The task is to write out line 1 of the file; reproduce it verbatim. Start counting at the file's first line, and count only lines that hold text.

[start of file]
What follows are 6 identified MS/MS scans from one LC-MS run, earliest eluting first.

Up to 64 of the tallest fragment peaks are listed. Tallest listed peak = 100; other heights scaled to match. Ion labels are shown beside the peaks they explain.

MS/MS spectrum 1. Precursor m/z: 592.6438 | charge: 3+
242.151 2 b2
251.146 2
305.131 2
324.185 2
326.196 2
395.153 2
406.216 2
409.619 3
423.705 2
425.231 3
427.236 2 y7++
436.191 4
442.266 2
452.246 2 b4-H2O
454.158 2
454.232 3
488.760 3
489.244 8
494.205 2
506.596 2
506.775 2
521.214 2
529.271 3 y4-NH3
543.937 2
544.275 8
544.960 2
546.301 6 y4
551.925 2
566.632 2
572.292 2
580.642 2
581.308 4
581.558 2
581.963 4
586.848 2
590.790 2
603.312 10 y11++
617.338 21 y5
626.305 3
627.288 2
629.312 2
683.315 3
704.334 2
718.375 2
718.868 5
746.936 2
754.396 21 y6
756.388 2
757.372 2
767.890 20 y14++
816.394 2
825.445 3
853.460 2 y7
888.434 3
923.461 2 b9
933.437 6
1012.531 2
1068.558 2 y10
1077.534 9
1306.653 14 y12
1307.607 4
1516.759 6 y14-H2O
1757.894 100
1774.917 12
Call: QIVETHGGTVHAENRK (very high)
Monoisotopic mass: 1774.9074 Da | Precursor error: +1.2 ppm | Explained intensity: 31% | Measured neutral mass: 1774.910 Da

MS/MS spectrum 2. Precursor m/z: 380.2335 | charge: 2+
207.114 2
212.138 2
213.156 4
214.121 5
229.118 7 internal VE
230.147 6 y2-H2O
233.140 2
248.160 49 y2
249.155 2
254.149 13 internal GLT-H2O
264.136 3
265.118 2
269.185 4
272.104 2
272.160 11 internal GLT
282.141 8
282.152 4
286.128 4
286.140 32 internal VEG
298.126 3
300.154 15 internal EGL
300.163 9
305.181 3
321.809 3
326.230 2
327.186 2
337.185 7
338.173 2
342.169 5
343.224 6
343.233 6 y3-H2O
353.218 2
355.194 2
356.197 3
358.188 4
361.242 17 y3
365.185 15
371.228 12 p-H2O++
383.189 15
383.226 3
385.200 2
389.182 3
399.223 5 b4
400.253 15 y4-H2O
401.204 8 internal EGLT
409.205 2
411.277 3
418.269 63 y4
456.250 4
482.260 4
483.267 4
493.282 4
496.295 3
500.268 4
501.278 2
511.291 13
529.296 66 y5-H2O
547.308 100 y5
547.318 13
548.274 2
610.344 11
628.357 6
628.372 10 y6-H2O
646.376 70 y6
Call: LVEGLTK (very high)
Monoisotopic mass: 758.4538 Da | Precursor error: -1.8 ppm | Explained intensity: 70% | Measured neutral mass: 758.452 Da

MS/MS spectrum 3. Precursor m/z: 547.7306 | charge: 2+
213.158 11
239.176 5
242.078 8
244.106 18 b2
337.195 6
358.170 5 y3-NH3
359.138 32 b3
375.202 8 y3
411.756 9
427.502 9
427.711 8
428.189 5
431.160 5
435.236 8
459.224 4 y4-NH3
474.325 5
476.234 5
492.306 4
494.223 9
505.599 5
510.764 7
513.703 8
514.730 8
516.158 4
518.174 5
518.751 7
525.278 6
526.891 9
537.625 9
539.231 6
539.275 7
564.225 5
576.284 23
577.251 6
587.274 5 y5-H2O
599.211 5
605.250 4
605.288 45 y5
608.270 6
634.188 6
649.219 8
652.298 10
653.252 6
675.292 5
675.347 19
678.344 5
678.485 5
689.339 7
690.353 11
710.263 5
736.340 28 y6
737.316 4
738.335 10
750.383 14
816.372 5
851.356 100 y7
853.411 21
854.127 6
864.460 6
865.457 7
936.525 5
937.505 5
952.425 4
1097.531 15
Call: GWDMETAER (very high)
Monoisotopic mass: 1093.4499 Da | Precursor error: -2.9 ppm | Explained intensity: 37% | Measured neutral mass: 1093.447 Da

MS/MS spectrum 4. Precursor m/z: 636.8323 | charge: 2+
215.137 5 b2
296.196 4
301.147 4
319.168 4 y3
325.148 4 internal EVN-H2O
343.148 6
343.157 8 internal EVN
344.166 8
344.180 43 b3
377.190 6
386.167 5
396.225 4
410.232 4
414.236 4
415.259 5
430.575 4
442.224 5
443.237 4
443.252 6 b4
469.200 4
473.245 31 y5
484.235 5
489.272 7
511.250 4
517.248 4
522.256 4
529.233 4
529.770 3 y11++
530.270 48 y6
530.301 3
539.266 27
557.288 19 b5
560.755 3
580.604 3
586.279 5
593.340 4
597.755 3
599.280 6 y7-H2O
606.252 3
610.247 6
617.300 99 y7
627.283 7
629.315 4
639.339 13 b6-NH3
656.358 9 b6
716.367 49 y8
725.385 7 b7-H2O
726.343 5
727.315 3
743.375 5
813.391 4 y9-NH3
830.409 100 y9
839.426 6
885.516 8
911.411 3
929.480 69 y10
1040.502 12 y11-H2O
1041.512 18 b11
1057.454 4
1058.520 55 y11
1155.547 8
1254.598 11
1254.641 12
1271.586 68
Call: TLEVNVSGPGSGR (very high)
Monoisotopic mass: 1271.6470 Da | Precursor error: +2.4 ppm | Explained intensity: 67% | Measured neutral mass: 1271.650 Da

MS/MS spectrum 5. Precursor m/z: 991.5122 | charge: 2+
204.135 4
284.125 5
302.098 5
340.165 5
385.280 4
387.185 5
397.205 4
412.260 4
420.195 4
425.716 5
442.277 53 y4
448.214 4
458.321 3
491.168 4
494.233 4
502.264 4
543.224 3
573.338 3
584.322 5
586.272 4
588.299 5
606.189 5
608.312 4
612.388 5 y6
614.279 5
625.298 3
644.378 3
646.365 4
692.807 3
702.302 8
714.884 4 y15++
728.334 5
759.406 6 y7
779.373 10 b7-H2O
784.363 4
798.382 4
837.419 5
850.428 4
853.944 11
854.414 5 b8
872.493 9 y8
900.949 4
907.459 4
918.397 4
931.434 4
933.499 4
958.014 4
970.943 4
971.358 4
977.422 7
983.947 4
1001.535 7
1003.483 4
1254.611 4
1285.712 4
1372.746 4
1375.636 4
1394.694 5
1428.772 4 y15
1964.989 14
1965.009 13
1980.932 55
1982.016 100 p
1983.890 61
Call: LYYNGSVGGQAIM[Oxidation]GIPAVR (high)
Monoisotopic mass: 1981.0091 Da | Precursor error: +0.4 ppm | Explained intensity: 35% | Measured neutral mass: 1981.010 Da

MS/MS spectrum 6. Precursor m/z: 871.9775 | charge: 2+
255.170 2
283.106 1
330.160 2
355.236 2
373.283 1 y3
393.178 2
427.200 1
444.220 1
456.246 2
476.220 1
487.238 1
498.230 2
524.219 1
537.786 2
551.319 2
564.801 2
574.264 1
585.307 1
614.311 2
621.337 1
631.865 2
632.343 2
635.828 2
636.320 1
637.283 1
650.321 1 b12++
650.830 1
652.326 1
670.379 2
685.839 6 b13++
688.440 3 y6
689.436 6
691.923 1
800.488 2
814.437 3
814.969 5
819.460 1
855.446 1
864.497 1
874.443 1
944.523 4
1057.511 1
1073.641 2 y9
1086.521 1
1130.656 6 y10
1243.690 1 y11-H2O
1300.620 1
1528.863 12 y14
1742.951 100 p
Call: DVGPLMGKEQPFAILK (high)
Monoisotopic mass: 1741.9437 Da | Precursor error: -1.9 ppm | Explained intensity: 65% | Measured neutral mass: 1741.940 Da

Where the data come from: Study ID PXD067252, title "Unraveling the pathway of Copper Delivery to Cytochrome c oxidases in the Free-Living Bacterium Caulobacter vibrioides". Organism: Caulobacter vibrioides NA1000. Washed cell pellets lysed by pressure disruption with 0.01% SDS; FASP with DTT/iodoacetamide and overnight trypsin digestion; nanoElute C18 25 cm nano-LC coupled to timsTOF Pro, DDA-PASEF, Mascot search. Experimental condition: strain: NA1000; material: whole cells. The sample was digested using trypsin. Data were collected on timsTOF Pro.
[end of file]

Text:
What follows are 6 identified MS/MS scans from one LC-MS run, earliest eluting first.